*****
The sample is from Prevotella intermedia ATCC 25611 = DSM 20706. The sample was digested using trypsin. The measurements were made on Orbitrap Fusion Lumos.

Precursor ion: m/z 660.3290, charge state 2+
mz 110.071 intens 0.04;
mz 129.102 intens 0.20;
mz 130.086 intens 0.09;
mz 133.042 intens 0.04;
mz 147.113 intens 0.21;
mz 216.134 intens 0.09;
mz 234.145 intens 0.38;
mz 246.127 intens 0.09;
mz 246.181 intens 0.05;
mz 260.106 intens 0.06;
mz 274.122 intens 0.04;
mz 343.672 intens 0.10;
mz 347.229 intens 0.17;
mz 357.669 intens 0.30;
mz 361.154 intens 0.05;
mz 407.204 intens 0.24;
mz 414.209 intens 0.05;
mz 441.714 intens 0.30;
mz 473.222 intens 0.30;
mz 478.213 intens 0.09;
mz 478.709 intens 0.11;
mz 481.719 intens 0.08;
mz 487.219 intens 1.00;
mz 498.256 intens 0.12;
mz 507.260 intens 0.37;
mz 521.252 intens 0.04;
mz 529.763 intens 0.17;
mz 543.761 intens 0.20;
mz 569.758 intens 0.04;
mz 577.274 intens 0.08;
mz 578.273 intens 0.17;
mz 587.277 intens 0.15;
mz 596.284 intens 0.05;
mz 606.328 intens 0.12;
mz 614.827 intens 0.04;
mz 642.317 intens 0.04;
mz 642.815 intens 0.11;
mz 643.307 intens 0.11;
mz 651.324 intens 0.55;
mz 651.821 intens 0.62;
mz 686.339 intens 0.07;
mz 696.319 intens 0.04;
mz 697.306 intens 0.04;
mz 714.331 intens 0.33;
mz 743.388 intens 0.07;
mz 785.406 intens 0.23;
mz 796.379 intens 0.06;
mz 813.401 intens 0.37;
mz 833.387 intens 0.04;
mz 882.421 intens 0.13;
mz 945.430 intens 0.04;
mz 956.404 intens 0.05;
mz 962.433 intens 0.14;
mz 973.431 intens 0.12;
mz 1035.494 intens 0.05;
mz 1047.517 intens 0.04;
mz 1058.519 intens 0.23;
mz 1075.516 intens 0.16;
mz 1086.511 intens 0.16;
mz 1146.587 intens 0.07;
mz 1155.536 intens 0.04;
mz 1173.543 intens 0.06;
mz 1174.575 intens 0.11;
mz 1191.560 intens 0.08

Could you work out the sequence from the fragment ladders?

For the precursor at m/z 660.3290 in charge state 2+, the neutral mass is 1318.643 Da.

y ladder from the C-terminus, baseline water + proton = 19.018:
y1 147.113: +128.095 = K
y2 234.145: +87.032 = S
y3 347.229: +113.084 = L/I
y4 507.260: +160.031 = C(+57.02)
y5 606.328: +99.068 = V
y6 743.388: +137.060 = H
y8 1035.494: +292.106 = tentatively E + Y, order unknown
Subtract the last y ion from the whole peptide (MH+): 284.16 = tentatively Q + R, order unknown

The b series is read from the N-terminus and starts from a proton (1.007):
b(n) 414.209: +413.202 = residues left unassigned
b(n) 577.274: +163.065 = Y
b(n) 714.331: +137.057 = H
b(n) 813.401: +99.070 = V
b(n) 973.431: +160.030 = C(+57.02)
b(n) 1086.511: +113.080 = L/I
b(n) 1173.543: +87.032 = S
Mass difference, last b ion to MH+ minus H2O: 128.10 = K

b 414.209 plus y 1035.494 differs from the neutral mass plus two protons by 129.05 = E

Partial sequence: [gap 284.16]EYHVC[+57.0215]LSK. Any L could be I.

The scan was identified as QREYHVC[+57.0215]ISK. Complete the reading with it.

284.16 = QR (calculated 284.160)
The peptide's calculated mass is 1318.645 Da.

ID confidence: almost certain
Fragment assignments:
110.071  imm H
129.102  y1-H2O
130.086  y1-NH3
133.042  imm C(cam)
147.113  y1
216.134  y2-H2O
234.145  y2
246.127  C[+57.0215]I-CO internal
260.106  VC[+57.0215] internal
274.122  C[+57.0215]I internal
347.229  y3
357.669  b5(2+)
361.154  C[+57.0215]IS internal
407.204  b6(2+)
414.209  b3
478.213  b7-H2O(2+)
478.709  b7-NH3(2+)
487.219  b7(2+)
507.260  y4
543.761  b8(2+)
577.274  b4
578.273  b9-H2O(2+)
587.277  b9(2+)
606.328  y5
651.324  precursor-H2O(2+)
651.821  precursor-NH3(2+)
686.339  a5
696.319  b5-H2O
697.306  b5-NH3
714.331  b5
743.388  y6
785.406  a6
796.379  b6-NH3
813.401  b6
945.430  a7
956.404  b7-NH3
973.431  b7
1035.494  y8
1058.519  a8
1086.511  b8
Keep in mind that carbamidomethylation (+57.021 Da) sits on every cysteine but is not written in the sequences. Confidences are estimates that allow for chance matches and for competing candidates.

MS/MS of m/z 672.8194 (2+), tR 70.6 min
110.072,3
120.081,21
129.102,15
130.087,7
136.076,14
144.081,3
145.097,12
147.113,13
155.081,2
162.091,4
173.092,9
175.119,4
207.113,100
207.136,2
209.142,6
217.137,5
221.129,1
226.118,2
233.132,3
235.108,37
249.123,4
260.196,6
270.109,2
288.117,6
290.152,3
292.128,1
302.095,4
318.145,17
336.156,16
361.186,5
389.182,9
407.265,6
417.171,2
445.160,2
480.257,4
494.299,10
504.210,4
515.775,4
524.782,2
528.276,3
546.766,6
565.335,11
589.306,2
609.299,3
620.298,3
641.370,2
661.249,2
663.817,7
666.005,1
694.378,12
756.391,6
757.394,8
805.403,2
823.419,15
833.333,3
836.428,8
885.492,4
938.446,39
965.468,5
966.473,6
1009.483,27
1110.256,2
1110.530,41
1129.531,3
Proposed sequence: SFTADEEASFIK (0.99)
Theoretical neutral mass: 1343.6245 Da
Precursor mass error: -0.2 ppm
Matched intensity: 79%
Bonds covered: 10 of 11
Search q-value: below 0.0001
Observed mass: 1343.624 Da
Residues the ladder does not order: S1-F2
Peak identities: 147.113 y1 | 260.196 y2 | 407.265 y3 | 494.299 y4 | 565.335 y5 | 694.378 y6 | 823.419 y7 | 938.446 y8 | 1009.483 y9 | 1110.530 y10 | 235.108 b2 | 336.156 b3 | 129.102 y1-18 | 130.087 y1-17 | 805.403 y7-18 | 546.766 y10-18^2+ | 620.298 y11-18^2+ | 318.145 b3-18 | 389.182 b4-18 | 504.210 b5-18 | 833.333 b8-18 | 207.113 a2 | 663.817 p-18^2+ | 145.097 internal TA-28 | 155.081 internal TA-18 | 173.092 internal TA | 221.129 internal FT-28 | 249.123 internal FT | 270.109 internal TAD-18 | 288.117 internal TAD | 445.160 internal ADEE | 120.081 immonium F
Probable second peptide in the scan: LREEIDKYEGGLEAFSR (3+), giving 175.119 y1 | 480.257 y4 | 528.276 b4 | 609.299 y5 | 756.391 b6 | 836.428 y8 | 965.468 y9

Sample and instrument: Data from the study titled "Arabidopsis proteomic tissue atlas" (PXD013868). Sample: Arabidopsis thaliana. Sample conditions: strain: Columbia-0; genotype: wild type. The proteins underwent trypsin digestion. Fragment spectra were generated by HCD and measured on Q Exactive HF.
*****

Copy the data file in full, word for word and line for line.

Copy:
The sample is from Prevotella intermedia ATCC 25611 = DSM 20706. The sample was digested using trypsin. The measurements were made on Orbitrap Fusion Lumos.

Precursor ion: m/z 660.3290, charge state 2+
mz 110.071 intens 0.04;
mz 129.102 intens 0.20;
mz 130.086 intens 0.09;
mz 133.042 intens 0.04;
mz 147.113 intens 0.21;
mz 216.134 intens 0.09;
mz 234.145 intens 0.38;
mz 246.127 intens 0.09;
mz 246.181 intens 0.05;
mz 260.106 intens 0.06;
mz 274.122 intens 0.04;
mz 343.672 intens 0.10;
mz 347.229 intens 0.17;
mz 357.669 intens 0.30;
mz 361.154 intens 0.05;
mz 407.204 intens 0.24;
mz 414.209 intens 0.05;
mz 441.714 intens 0.30;
mz 473.222 intens 0.30;
mz 478.213 intens 0.09;
mz 478.709 intens 0.11;
mz 481.719 intens 0.08;
mz 487.219 intens 1.00;
mz 498.256 intens 0.12;
mz 507.260 intens 0.37;
mz 521.252 intens 0.04;
mz 529.763 intens 0.17;
mz 543.761 intens 0.20;
mz 569.758 intens 0.04;
mz 577.274 intens 0.08;
mz 578.273 intens 0.17;
mz 587.277 intens 0.15;
mz 596.284 intens 0.05;
mz 606.328 intens 0.12;
mz 614.827 intens 0.04;
mz 642.317 intens 0.04;
mz 642.815 intens 0.11;
mz 643.307 intens 0.11;
mz 651.324 intens 0.55;
mz 651.821 intens 0.62;
mz 686.339 intens 0.07;
mz 696.319 intens 0.04;
mz 697.306 intens 0.04;
mz 714.331 intens 0.33;
mz 743.388 intens 0.07;
mz 785.406 intens 0.23;
mz 796.379 intens 0.06;
mz 813.401 intens 0.37;
mz 833.387 intens 0.04;
mz 882.421 intens 0.13;
mz 945.430 intens 0.04;
mz 956.404 intens 0.05;
mz 962.433 intens 0.14;
mz 973.431 intens 0.12;
mz 1035.494 intens 0.05;
mz 1047.517 intens 0.04;
mz 1058.519 intens 0.23;
mz 1075.516 intens 0.16;
mz 1086.511 intens 0.16;
mz 1146.587 intens 0.07;
mz 1155.536 intens 0.04;
mz 1173.543 intens 0.06;
mz 1174.575 intens 0.11;
mz 1191.560 intens 0.08

Could you work out the sequence from the fragment ladders?

For the precursor at m/z 660.3290 in charge state 2+, the neutral mass is 1318.643 Da.

y ladder from the C-terminus, baseline water + proton = 19.018:
y1 147.113: +128.095 = K
y2 234.145: +87.032 = S
y3 347.229: +113.084 = L/I
y4 507.260: +160.031 = C(+57.02)
y5 606.328: +99.068 = V
y6 743.388: +137.060 = H
y8 1035.494: +292.106 = tentatively E + Y, order unknown
Subtract the last y ion from the whole peptide (MH+): 284.16 = tentatively Q + R, order unknown

The b series is read from the N-terminus and starts from a proton (1.007):
b(n) 414.209: +413.202 = residues left unassigned
b(n) 577.274: +163.065 = Y
b(n) 714.331: +137.057 = H
b(n) 813.401: +99.070 = V
b(n) 973.431: +160.030 = C(+57.02)
b(n) 1086.511: +113.080 = L/I
b(n) 1173.543: +87.032 = S
Mass difference, last b ion to MH+ minus H2O: 128.10 = K

b 414.209 plus y 1035.494 differs from the neutral mass plus two protons by 129.05 = E

Partial sequence: [gap 284.16]EYHVC[+57.0215]LSK. Any L could be I.

The scan was identified as QREYHVC[+57.0215]ISK. Complete the reading with it.

284.16 = QR (calculated 284.160)
The peptide's calculated mass is 1318.645 Da.

ID confidence: almost certain
Fragment assignments:
110.071  imm H
129.102  y1-H2O
130.086  y1-NH3
133.042  imm C(cam)
147.113  y1
216.134  y2-H2O
234.145  y2
246.127  C[+57.0215]I-CO internal
260.106  VC[+57.0215] internal
274.122  C[+57.0215]I internal
347.229  y3
357.669  b5(2+)
361.154  C[+57.0215]IS internal
407.204  b6(2+)
414.209  b3
478.213  b7-H2O(2+)
478.709  b7-NH3(2+)
487.219  b7(2+)
507.260  y4
543.761  b8(2+)
577.274  b4
578.273  b9-H2O(2+)
587.277  b9(2+)
606.328  y5
651.324  precursor-H2O(2+)
651.821  precursor-NH3(2+)
686.339  a5
696.319  b5-H2O
697.306  b5-NH3
714.331  b5
743.388  y6
785.406  a6
796.379  b6-NH3
813.401  b6
945.430  a7
956.404  b7-NH3
973.431  b7
1035.494  y8
1058.519  a8
1086.511  b8
Keep in mind that carbamidomethylation (+57.021 Da) sits on every cysteine but is not written in the sequences. Confidences are estimates that allow for chance matches and for competing candidates.

MS/MS of m/z 672.8194 (2+), tR 70.6 min
110.072,3
120.081,21
129.102,15
130.087,7
136.076,14
144.081,3
145.097,12
147.113,13
155.081,2
162.091,4
173.092,9
175.119,4
207.113,100
207.136,2
209.142,6
217.137,5
221.129,1
226.118,2
233.132,3
235.108,37
249.123,4
260.196,6
270.109,2
288.117,6
290.152,3
292.128,1
302.095,4
318.145,17
336.156,16
361.186,5
389.182,9
407.265,6
417.171,2
445.160,2
480.257,4
494.299,10
504.210,4
515.775,4
524.782,2
528.276,3
546.766,6
565.335,11
589.306,2
609.299,3
620.298,3
641.370,2
661.249,2
663.817,7
666.005,1
694.378,12
756.391,6
757.394,8
805.403,2
823.419,15
833.333,3
836.428,8
885.492,4
938.446,39
965.468,5
966.473,6
1009.483,27
1110.256,2
1110.530,41
1129.531,3
Proposed sequence: SFTADEEASFIK (0.99)
Theoretical neutral mass: 1343.6245 Da
Precursor mass error: -0.2 ppm
Matched intensity: 79%
Bonds covered: 10 of 11
Search q-value: below 0.0001
Observed mass: 1343.624 Da
Residues the ladder does not order: S1-F2
Peak identities: 147.113 y1 | 260.196 y2 | 407.265 y3 | 494.299 y4 | 565.335 y5 | 694.378 y6 | 823.419 y7 | 938.446 y8 | 1009.483 y9 | 1110.530 y10 | 235.108 b2 | 336.156 b3 | 129.102 y1-18 | 130.087 y1-17 | 805.403 y7-18 | 546.766 y10-18^2+ | 620.298 y11-18^2+ | 318.145 b3-18 | 389.182 b4-18 | 504.210 b5-18 | 833.333 b8-18 | 207.113 a2 | 663.817 p-18^2+ | 145.097 internal TA-28 | 155.081 internal TA-18 | 173.092 internal TA | 221.129 internal FT-28 | 249.123 internal FT | 270.109 internal TAD-18 | 288.117 internal TAD | 445.160 internal ADEE | 120.081 immonium F
Probable second peptide in the scan: LREEIDKYEGGLEAFSR (3+), giving 175.119 y1 | 480.257 y4 | 528.276 b4 | 609.299 y5 | 756.391 b6 | 836.428 y8 | 965.468 y9

Sample and instrument: Data from the study titled "Arabidopsis proteomic tissue atlas" (PXD013868). Sample: Arabidopsis thaliana. Sample conditions: strain: Columbia-0; genotype: wild type. The proteins underwent trypsin digestion. Fragment spectra were generated by HCD and measured on Q Exactive HF.